Editors Note: Check out these 5 reasons the Indiana Review rejects your poems. Then go find a better ending. It might help you get your poems published elsewhere too.
There’s a bug going around the Indiana Review office. We’re drinking plenty of fluids, popping lots of pills, but everyone’s on edge. Just yesterday, I shook hands with Fiction Editor Joe Hiland, and I think I caught it: I caught the grouchy bug. So, I think it’s time for a poetry take on Joe’s post about what we often reject:
1. Boring first lines. I get that the first line often needs to set up the scene or narrative or conceit of the poem, and so there’s a desire to use it as a kind of exposition, but if I, while getting paid to do this, don’t want to read past your first line, potential readers probably won’t, either. Don’t just tell me you met Janine when you were twelve, or that the moon was overhead, or that May became June. Hook me, flatten me, f— me out of my senses with your first line. It should be one of the best lines of the poem.
2. Over-associating. I’m not a minimalist by any means, but I do believe in earning your fireworks. Your winter breath is not a constellation of fireflies axing their way through the winter like little lumberjacks. There’s not a hot air balloon filled with jackrabbits in your chest every time she looks at you like a prison guard bleeding sugar. I don’t care that it’s Tuesday. A poem ought to be, I think, more than just a collection of assorted images. What is your poem doing? What does it add up to? How is it governed?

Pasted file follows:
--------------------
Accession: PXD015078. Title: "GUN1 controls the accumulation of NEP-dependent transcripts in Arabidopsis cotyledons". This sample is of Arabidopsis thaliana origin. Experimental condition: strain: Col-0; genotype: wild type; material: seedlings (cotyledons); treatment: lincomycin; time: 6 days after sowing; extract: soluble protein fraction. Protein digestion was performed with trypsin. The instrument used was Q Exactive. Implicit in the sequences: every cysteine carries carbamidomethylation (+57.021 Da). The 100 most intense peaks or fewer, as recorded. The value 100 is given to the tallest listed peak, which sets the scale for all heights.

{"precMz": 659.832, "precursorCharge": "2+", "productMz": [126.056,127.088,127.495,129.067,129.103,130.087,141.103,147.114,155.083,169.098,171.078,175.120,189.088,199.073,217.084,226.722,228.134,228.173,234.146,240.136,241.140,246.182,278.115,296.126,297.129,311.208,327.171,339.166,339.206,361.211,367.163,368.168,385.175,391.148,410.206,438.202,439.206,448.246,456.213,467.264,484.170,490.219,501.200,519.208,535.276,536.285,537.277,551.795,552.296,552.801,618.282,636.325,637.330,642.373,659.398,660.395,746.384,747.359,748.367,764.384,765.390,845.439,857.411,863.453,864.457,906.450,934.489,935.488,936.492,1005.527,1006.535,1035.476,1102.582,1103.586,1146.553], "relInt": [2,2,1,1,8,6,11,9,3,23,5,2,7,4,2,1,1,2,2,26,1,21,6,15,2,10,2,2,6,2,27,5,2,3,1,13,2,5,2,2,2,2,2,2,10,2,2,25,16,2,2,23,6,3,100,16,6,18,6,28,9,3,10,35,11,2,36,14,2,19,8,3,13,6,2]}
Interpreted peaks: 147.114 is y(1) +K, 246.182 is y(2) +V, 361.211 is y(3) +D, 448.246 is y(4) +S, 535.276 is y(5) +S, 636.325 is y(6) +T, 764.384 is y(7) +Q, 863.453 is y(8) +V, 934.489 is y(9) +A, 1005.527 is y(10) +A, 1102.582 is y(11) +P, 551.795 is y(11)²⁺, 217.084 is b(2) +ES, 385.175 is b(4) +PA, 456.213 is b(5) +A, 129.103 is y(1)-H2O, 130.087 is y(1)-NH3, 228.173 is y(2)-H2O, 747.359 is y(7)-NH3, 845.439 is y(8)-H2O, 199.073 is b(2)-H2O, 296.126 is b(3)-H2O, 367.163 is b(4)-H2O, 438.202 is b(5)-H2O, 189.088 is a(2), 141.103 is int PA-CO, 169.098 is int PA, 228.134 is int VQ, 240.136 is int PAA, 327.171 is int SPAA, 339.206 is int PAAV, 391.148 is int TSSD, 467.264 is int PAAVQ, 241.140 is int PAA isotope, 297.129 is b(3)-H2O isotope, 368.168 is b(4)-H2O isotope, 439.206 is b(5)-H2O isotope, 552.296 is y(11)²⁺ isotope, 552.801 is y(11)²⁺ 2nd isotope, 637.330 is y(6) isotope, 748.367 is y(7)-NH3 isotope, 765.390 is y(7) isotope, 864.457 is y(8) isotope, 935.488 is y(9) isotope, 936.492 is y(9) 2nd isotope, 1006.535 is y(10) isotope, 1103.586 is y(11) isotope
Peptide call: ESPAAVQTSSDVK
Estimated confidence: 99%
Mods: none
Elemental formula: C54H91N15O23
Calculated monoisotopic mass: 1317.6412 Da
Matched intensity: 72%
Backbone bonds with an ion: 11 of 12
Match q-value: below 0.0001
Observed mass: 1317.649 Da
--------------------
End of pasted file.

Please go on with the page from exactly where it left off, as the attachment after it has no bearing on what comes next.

3. Abstractions, clichés, stale language. This one should be obvious, but, apparently it isn’t. Fire licks, smoke curls, sunlight dances and dapples. Clouds of grief. I receive so many poems that are generally interesting and well-crafted and then drop a big fat cliché in the middle. Regardless of how honest, genuine, or deeply felt these phrases are, I’ve read them many times already. Be fresh.
4. Refusal to transcend. Whether a poem originates in a painting or myth or fairy tale or memory of the poet’s first boyfriend or phrase in another language, it ought to transcend its originating material. How is the poem, the poet, the speaker, or the reader changed by the end of the poem? Where have we gone? I want to be MOVED, in any and all of the wild and various ways a poem can do that to a person.
5. Weak endings. I think the phrase “but the ending…” is probably the most-said phrase in the IR office. Across all the genres, we get so many pieces that are killed by their own endings: pieces that sputter out or say too much or don’t say quite enough, pieces that end on a confusing phrase or an abstraction after so much crisp imagery, endings that go in a whole new direction and leave that direction undeveloped, endings that repeat what the whole piece has already said, endings that aren’t emotionally resonant and endings that are manipulative. Anything less than a great ending is probably going to kill the poem, for me. Endings are hard, man. Like drawing hands.
I don’t mean to suggest that these are all-important rules for making a good poem, that there is never a reason to do one or more of these things. But a great number of the poems I reject from the slush pile, or that don’t make it out of our editorial meetings, are turned down largely for one of these five reasons. Hopefully, this gives you a better idea, via negativa, of what kinds of poetry we like.
Photo by Claire Burge, Creative Commons license via Flickr. Modified reprint. Original post by Michael Mlekoday, poetry editor at Indiana Review. This article first appeared at indianareview.org. Reprinted with permission.